Penn State’s Spanier makes money list

Posted: April 03, 2011

The president of Pennsylvania State University is among the highest-paid public college presidents in the nation, ranked fifth in total cost of employment by the Chronicle of Higher Education in a report released Sunday.

Graham B. Spanier, who has criticized plans by Gov. Corbett to slash state spending for Pennsylvania colleges, had a total cost of employment of $800,592 in fiscal 2010, according to the report. That included his base salary of $620,004, deferred compensation of $157,828, and retirement contributions of $22,760. It did not include the cost of his car allowance, house and club dues.

Among the presidents of 185 public colleges included in the survey, Spanier trailed only the presidents of Ohio State University, University of Washington, University of Texas system, and University of Central Florida.

Highly paid college presidents in states with dire budget problems, like Pennsylvania, "walk a difficult political tightrope," the higher education journal said. "They must at once argue that their state budgets have been cut to the bone and need to be restored, while at the same time acknowledging their rarefied personal financial circumstances in states where layoffs, program closures, and pay reductions have been all too common."

Bill Mahon, vice president for university relations for Penn State, said Spanier's "compensation is set by the university's Board of Trustees with advice from a consultant familiar with national executive compensation." Mahon noted that "our current difficult financial outlook occurred only four weeks ago," with the release of Corbett's proposed budget, which called for cutting annual state funding for Penn State roughly in half, to $165.1 million.

Penn State maintains a budget of roughly $4 billion a year. The university had sought state support of about $364 million for the fiscal year which begins July 1.

"President Spanier is president of one of the largest schools in the nation and is president over 24 different campuses," Mahon said. "Enrollment has grown by 14,000 students over the past ten years and other key indicators of his performance have been similarly strong."

Mahon said Spanier's salary was frozen last year, along with the pay of other university employees, "and he will share in the freeze announced for this summer, as well."

Spanier and his wife have donated over a million dollars to Penn State, Mahon said.

Spanier told legislators last month that Corbett's proposed cut in state funding "could fundamentally change Penn State and our sister institutions in the state and have major negative impacts" for Pennsylvania citizens.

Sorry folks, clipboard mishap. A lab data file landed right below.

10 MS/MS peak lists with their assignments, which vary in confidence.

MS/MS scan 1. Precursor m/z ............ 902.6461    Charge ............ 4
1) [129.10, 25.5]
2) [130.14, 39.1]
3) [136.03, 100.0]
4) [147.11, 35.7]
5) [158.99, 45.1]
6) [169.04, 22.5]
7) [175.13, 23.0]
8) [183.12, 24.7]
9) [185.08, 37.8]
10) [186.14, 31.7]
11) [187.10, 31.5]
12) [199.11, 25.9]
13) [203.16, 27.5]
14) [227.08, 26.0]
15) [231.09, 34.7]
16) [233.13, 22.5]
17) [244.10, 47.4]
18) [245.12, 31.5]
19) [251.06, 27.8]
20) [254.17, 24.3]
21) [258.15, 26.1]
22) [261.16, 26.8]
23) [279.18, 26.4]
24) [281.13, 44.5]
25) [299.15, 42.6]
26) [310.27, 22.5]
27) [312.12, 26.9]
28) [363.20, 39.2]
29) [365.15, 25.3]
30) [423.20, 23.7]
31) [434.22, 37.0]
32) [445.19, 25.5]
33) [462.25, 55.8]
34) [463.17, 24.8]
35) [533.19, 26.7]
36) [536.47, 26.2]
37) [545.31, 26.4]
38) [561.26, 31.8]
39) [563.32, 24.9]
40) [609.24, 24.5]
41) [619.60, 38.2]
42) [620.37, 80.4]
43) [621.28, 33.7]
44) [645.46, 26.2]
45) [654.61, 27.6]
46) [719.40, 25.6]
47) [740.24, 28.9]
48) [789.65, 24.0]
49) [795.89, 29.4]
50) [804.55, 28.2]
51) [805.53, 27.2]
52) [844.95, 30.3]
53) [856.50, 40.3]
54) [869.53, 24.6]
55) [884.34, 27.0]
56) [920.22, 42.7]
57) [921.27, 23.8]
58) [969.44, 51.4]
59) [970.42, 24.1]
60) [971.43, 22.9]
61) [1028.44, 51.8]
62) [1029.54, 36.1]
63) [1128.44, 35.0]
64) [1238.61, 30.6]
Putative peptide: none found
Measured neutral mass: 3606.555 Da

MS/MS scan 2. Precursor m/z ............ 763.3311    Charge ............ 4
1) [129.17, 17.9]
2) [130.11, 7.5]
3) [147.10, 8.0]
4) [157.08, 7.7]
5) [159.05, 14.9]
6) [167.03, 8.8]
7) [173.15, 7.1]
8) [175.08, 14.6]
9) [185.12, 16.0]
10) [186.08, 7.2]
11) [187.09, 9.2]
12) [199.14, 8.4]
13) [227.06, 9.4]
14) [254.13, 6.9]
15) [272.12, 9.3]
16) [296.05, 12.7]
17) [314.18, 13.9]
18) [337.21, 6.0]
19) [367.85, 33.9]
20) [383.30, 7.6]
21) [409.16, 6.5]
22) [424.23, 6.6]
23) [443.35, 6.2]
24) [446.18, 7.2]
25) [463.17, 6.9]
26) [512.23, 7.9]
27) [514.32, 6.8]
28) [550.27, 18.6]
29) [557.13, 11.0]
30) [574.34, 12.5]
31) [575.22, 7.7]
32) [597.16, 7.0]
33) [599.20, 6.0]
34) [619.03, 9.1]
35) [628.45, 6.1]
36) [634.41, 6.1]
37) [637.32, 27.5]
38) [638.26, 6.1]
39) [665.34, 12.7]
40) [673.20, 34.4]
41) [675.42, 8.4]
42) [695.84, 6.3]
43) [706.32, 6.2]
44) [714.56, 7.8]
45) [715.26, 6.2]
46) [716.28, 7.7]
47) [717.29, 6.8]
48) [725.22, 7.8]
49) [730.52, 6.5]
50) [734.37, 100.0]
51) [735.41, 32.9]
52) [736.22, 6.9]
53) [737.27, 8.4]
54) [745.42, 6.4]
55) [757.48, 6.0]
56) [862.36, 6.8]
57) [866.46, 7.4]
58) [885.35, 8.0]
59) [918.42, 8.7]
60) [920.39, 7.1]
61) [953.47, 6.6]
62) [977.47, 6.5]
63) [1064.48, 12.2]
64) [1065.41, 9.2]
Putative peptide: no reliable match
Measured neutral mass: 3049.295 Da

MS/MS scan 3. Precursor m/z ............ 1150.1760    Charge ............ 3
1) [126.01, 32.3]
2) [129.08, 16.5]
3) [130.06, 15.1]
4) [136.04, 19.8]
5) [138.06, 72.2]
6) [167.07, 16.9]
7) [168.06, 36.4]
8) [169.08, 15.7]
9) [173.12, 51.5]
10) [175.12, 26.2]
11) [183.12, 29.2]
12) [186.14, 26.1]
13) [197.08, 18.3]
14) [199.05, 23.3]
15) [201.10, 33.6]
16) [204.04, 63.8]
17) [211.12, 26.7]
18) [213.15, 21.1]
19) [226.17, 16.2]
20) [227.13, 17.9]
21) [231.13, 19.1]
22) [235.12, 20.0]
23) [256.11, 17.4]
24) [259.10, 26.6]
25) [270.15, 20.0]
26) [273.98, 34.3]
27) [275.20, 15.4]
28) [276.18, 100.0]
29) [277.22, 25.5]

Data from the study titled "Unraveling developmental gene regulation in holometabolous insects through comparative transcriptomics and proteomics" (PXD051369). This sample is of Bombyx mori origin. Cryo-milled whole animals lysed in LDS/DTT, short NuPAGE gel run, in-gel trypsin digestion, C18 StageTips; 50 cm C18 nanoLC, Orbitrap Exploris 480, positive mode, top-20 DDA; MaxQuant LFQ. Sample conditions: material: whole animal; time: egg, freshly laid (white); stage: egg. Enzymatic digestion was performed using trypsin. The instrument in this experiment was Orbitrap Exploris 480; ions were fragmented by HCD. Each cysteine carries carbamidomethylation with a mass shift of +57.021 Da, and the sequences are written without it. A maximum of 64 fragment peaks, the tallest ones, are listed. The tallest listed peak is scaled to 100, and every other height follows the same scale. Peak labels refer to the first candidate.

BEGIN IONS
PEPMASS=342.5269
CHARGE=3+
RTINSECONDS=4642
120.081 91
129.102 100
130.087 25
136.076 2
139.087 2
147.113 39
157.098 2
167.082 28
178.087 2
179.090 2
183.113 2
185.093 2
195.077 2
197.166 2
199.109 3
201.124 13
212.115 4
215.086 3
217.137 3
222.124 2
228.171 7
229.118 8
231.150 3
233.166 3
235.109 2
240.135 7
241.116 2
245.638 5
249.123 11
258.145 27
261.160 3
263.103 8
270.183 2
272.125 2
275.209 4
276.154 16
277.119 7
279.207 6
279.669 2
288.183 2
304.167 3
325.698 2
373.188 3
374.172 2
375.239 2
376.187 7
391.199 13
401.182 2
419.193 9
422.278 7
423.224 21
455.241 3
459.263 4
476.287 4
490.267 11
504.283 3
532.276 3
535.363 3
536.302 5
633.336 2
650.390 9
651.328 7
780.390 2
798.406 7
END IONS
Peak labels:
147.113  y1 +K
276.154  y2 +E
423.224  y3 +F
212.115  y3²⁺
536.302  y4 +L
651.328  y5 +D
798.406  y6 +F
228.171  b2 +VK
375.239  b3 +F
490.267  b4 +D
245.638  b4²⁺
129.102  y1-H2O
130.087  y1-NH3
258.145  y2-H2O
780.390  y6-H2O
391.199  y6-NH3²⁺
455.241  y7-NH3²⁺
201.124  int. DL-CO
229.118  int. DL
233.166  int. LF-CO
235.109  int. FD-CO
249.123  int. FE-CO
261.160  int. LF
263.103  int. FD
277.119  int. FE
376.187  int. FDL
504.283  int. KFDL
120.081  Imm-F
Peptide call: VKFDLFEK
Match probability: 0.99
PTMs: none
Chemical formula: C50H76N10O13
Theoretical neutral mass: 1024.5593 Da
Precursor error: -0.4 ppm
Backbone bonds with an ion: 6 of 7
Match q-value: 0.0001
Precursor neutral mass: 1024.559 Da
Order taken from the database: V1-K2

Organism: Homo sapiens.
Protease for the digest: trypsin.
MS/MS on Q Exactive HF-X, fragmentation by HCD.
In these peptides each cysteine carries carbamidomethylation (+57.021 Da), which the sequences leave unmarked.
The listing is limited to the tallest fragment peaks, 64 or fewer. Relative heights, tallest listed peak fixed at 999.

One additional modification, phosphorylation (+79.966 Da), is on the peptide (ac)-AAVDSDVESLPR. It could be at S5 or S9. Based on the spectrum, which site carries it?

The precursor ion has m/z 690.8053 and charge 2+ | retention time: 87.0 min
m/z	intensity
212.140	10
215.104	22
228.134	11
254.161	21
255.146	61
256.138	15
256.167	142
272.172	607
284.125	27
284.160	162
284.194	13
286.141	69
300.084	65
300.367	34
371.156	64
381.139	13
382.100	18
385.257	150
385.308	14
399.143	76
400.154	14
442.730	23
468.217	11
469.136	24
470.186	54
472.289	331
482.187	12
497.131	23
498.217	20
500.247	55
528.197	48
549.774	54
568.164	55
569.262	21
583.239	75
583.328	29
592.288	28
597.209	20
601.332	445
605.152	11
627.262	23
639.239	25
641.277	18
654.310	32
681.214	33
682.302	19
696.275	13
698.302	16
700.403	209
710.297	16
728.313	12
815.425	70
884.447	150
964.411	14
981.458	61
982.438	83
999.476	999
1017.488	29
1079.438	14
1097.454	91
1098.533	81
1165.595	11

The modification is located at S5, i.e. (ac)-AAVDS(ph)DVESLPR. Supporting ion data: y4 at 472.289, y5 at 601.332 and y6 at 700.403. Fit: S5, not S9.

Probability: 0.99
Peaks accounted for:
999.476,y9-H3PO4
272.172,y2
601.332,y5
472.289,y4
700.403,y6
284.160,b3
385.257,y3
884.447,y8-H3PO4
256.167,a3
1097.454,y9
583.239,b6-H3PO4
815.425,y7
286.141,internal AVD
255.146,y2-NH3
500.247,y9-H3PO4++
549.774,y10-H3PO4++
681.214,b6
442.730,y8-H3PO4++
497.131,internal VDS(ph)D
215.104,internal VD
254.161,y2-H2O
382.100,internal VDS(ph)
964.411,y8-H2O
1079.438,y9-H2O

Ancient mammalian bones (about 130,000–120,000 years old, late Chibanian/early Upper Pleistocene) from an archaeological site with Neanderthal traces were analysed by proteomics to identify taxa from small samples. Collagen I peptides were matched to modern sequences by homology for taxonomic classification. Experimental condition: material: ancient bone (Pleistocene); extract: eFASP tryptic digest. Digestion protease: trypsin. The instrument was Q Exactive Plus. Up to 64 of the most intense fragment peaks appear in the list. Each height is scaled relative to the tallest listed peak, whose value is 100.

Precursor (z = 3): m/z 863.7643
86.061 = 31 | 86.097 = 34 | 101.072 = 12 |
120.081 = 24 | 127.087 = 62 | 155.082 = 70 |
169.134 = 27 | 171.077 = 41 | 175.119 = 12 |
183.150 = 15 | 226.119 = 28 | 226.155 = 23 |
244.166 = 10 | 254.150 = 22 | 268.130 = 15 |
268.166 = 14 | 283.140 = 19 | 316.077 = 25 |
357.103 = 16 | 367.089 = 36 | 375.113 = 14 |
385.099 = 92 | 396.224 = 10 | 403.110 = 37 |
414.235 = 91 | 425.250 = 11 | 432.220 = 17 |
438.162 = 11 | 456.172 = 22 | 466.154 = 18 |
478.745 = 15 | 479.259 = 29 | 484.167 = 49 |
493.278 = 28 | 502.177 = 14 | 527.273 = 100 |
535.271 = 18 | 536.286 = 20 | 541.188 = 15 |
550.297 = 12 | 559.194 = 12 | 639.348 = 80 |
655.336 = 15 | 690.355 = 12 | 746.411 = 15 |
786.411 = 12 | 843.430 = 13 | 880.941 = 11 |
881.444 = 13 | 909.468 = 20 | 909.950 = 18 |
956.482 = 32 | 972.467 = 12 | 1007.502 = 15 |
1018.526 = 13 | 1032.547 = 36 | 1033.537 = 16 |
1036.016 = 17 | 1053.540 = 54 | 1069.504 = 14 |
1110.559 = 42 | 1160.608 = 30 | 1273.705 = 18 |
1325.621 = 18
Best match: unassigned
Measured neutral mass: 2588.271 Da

He said the budget proposal will force the university to "put everything on the table."

The Chronicle of Higher Education report said that "as more college employees are forced to take pay cuts, some presidents have taken steps to demonstrate that they're sharing in the sacrifice."

It cited Ohio State's E. Gordon Gee, the highest paid public university president, who donated his $296,786 bonus to pay for scholarship funds and other university efforts, University of Missouri president Gary Forsee, who declined a $100,000 performance bonus, Washington State University president Elson Floyd, who took a $100,000 salary cut, and chief executives in the university of California system, whose salaries were reduced by 10 percent.

The report said the median "total cost of employment" for 185 public college presidents in 2009-10 was $440,487. That measured the amount spent by the institution and the state to employ the president and included base pay, bonuses, deferred compensation, retirement pay and, in many cases, housing and car allowances.

Temple University president Ann Weaver Hart had a total cost of employment of $707,947 for the period, including base pay of $535,903 and a $70,000 bonus, the report said.

In New Jersey, Richard L. McCormick, president of the Rutgers University system, had a total cost of employment of $593,800, including a base pay of $550,000, according to the report.

In Delaware, Patrick T. Harker, president of the University of Delaware, had a total cost of employment of $726,307. Harker ranked seventh among public college presidents in total compensation, with a base salary of $598,682 and a $100,000 bonus, the Chronicle said.

David Brond, vice president for communications and marketing at the University of Delaware, said Harker's pay was a recognition of "his performance since 2007," when he came to the university.

Brond cited improving academic credentials for incoming freshmen, growth in fund-raising, extensive construction, and successful partnerships with local, state, and global organizations.

The report is available online at:

Contact staff writer Paul Nussbaum at 215-854-4587 or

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